The 40 families who originally settled in Sark were each an independent self-supporting economic unit – a farm upon which their lives depended. Sark’s link to the land and the sea has continued through to modern times where, although tourism might be the main industry, it is supported by farming and fishing.
With France only 20 miles away there is a strong Gallic influence on the Island where, although the first language is English, many speak French. Sark French was formerly spoken as the main language and began to decline during the 20th century. Nowadays there might only be ten speakers remaining, although only a few years ago in some households it was still the first language of the home.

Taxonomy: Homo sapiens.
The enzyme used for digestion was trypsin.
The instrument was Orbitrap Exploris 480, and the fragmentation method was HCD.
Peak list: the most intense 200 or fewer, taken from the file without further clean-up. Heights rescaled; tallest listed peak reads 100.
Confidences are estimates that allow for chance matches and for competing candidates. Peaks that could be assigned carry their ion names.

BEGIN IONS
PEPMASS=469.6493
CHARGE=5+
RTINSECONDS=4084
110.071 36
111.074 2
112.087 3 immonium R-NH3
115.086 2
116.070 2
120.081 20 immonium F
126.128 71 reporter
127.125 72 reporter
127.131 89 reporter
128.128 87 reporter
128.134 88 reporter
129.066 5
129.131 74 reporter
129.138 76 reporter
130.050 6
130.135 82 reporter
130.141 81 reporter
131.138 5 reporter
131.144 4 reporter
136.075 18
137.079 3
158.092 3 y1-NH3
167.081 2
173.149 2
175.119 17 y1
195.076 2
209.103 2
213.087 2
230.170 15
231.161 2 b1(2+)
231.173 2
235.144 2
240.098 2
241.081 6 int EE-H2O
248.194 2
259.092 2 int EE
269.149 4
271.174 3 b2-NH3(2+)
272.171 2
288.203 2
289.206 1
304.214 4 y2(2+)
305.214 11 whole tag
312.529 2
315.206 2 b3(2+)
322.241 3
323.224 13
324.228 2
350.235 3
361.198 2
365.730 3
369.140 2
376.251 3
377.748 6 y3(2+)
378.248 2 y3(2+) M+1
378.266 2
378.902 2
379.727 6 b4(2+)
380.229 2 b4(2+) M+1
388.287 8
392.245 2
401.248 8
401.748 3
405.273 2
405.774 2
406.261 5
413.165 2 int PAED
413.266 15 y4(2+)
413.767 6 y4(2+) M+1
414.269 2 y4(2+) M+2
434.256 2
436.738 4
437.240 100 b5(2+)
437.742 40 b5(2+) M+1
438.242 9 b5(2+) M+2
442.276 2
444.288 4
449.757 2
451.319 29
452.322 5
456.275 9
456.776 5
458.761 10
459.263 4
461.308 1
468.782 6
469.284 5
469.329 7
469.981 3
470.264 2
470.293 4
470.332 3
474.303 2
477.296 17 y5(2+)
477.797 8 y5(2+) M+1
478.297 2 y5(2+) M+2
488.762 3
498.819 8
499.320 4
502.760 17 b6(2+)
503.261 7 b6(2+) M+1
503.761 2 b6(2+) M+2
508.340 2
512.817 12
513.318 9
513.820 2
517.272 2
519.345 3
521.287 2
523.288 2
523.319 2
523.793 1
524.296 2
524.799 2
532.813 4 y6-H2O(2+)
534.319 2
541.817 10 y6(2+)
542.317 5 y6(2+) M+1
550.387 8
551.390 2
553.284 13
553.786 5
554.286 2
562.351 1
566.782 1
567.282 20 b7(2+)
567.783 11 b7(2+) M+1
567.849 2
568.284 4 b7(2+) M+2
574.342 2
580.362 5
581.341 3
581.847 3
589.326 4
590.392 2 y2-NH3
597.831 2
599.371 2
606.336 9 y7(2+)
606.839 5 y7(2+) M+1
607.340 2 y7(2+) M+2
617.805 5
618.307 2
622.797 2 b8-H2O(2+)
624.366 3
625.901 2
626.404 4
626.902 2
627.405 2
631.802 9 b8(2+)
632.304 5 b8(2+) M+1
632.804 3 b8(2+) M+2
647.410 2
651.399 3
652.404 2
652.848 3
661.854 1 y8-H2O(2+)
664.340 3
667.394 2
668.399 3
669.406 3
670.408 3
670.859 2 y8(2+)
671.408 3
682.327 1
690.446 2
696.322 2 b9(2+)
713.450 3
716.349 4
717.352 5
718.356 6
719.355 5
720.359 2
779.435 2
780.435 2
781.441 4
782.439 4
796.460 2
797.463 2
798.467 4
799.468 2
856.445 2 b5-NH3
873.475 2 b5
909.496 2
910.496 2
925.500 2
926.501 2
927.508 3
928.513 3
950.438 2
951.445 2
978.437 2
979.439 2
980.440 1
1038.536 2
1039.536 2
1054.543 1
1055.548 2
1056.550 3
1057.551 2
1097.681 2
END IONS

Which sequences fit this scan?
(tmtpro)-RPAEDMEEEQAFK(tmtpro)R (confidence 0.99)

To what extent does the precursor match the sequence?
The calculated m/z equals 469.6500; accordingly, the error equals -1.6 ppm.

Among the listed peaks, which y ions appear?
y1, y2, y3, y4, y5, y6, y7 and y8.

Life was hard on an island where most people made a living from the soil or the sea and while less arduous jobs are now available there remains that need to work. Responsibility is placed onto individuals to take care of themselves and, with Sark’s strong sense of community, those around them. The absence of State provision for retirement pensions and other benefits has created a self-dependency that can sometimes be mistaken for arrogance. It colours the character of Sark’s people and enriches the Island.